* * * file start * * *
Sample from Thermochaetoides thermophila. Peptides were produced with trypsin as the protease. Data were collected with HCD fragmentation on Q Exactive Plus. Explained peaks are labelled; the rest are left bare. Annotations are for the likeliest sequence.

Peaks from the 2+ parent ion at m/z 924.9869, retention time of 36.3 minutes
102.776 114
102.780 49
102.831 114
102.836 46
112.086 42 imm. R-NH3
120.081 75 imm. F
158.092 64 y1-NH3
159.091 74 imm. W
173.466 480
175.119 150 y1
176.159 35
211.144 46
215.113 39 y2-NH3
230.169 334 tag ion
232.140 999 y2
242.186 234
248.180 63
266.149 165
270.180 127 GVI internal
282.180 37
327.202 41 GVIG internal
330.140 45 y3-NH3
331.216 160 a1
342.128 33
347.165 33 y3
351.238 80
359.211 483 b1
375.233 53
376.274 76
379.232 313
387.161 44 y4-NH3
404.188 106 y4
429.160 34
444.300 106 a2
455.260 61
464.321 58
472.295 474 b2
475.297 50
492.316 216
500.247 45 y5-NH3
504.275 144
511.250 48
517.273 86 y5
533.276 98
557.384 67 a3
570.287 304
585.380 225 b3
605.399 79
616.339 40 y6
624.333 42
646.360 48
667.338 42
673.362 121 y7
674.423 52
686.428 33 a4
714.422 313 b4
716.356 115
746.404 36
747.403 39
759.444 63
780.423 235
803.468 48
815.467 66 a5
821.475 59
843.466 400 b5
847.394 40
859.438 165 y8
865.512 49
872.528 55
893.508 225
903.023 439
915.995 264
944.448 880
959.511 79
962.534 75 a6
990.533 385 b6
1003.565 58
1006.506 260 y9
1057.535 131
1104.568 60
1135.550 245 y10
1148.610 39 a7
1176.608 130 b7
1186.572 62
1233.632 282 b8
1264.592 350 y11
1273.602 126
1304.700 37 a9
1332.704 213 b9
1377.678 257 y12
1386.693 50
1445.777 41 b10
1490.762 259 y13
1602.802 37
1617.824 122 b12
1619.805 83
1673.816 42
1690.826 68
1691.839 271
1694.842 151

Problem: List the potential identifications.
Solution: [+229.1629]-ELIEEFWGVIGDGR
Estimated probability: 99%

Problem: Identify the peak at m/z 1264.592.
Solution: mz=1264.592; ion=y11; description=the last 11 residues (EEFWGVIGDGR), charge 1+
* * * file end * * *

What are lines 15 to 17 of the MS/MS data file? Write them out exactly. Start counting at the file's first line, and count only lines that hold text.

215.113 39 y2-NH3
230.169 334 tag ion
232.140 999 y2